Hi everyone! My name is Julie (she/her/hers) and I’d like to talk to you about something really cool. It’s about emotions and cutlery. I know, sounds random, but bear with me.
You might not think cutlery can become the basis of a life-changing way to view your emotions, but, surprise, it can! And not just one type of cutlery, but two. Let me introduce y’all to my two favourite theories of emotion: spoon theory and fork theory.
Spoon theory was first imagined by Christine Miserandino to explain her experience with Lupus to her best friend. Christine said that when you are healthy, you have endless possibilities for what you can do each day. When you are sick, those possibilities are more limited. She handed a bunch of spoons to her friend and told her the spoons to represent what you can do in a day. They are kinda like your energy level. You never know how many spoons you will have in a day, or how many things you might have to do each day, but every task (and she means every task) takes a spoon and once you are out of spoons, you are done.
As the theory began to spread, people have used it more and more broadly! The more people who know about spoon theory and can talk about the number of spoons they have, the better the theory works as an explanation. Physical and mental illnesses, everyday stressors, individual days where you just feel terrible? All of them can be better understood with spoon theory.
For me, it’s anxiety. Throughout my life, I’ve felt myself running out of spoons when I still had things to do. I didn’t know how to explain it, why I was bursting into tears at the slightest inconvenience or being suddenly unable to bear the prospect of interacting with people for one more moment. Now I know better. I can look back at those times of panic and dread and see how I’d already used up my daily spoon allotment.
Now, the fork theory is a little different and helps in a different way. It comes from the phrase “stick a fork in me, I’m done.” What you might say when someone adds yet another task to your already long to-do list? Well, the forks are also tasks (or events), but instead of being taken away, like spoons, they are added (or stabbed in). Forks can be all different sizes. Maybe responding to a text is a little fork and getting bad news about a family member is a big one. Same as spoon theory, every person has a certain number or volume of forks they can handle at a given moment (called the Fork Limit), and it changes from day to day. And once you’ve reached your limit, even the smallest additional fork can send you over the edge.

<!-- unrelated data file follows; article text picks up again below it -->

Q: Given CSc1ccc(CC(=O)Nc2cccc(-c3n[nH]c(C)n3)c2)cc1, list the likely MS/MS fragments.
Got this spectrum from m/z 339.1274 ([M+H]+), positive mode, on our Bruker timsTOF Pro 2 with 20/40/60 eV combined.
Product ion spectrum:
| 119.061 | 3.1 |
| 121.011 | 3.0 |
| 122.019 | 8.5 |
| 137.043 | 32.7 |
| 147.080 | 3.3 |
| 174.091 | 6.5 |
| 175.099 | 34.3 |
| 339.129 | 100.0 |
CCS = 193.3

I really like the fork theory because it gives you a roadmap to managing your forks and avoiding surpassing your limit. Once you’ve decided how big each of your current forks are, you can take care of the smallest or simplest ones first and get them out of the way, leaving you with more energy to deal with the big ones.
For example, if you are tired and hungry, and you have to go to the bathroom, but you also have a meeting coming up, go to the bathroom and have a quick snack first. Then go to your meeting, and take a nap.
The lesson at the end of the day is that there is a lot more beneath the surface than you can see, even if you spend a lot of time with someone. You don’t know how many forks and spoons they’ve had in a day, and how many they have left. A lot of times, they don’t even know themselves. The best thing to do when they’ve reached their limits is to believe them and let them do what they need to do to feel better.